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I need to analyse a huge data.

In which I need to filter with 20 keywords to find out its value by different rules for each keyword. And I need a variable for each keyword to store its accumulative values.

I know I can make a class so that each keyword will have its own variable, but as they have their own rules, things will be clumsy when using class here.

I figured out that make 20 variables for these keywords is a pragmatic plan for this situation.

And the easiest way I've figured out so far is:

n1=n2=n3=n4=n5=n6=n7=n8=n9=n10= 0      # omitted n11 to n20

I believe there must be a more simple way, like using 're' library or something, but what's it exactly?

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instead of creating the different variable create a dict: so that it useful or create a list –  sundar nataraj Jun 6 '14 at 10:00
@sundarnatarajサンダーナタラジ, I think this is good idea, it enlightened me. I'll try to figure out another solution. –  Zen Jun 6 '14 at 10:02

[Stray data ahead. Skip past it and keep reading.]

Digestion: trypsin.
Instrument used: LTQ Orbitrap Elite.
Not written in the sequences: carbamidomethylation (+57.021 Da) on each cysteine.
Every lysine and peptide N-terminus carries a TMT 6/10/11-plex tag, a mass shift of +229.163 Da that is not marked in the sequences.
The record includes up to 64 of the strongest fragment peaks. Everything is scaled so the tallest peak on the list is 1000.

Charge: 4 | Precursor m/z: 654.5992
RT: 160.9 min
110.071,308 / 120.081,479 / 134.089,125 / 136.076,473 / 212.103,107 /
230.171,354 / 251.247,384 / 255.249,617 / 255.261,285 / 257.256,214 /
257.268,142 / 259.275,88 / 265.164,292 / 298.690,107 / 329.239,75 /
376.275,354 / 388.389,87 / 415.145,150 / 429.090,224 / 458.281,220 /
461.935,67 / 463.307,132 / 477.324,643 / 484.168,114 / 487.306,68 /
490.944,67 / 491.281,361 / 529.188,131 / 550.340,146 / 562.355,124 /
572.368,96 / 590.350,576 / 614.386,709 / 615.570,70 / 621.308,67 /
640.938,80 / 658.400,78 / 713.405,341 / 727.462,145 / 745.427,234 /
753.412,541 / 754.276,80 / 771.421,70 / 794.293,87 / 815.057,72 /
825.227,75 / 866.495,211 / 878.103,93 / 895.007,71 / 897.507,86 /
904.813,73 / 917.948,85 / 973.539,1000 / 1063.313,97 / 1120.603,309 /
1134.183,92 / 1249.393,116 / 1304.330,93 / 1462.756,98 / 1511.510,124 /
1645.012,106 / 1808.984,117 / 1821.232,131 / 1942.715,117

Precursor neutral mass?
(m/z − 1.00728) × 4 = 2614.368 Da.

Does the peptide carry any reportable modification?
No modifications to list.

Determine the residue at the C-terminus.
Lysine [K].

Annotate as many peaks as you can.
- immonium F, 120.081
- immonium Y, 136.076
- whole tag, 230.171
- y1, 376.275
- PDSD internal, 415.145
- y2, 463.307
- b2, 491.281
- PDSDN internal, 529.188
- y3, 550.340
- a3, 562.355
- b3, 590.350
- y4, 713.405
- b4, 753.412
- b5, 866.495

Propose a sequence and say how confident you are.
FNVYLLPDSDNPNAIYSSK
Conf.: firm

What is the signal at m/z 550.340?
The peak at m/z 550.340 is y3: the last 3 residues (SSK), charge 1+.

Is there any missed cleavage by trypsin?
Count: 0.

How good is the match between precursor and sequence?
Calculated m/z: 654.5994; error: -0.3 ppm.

1 Answer 1

The correct way to do this is not to use individual variables n1, n2, ..., nN. Instead, make a list of numbers and access them by index:

all_ns = [0 for _ in range(20)] # or '[0] * 20'

now n1 is just all_ns[0]. Alternatively, consider a dictionary:

all_ns = {'n{0}'.format(i): 0 for i in range(20)}

where n1 is all_ns['n1'].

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all_ns = [0] * 20 –  Bakuriu Jun 6 '14 at 10:03
@Bakuriu that is an option here, but list multiplication can lead to issues with e.g. copying references in nested lists, so I tend to prefer list comprehension. –  jonrsharpe Jun 6 '14 at 10:05
Yes, but it is perfectly safe whenever you initialize with an immutable object. –  Bakuriu Jun 6 '14 at 10:13
@Bakuriu I accept that - as I say, it's an option in this case - but then I either spend a few lines explaining the potential pitfalls irrelevant to this case, or set up a new question further down the line when the OP multiplies lists with mutable contents. List comprehension avoids the issue entirely. However, I will add a comment providing the option. –  jonrsharpe Jun 6 '14 at 10:19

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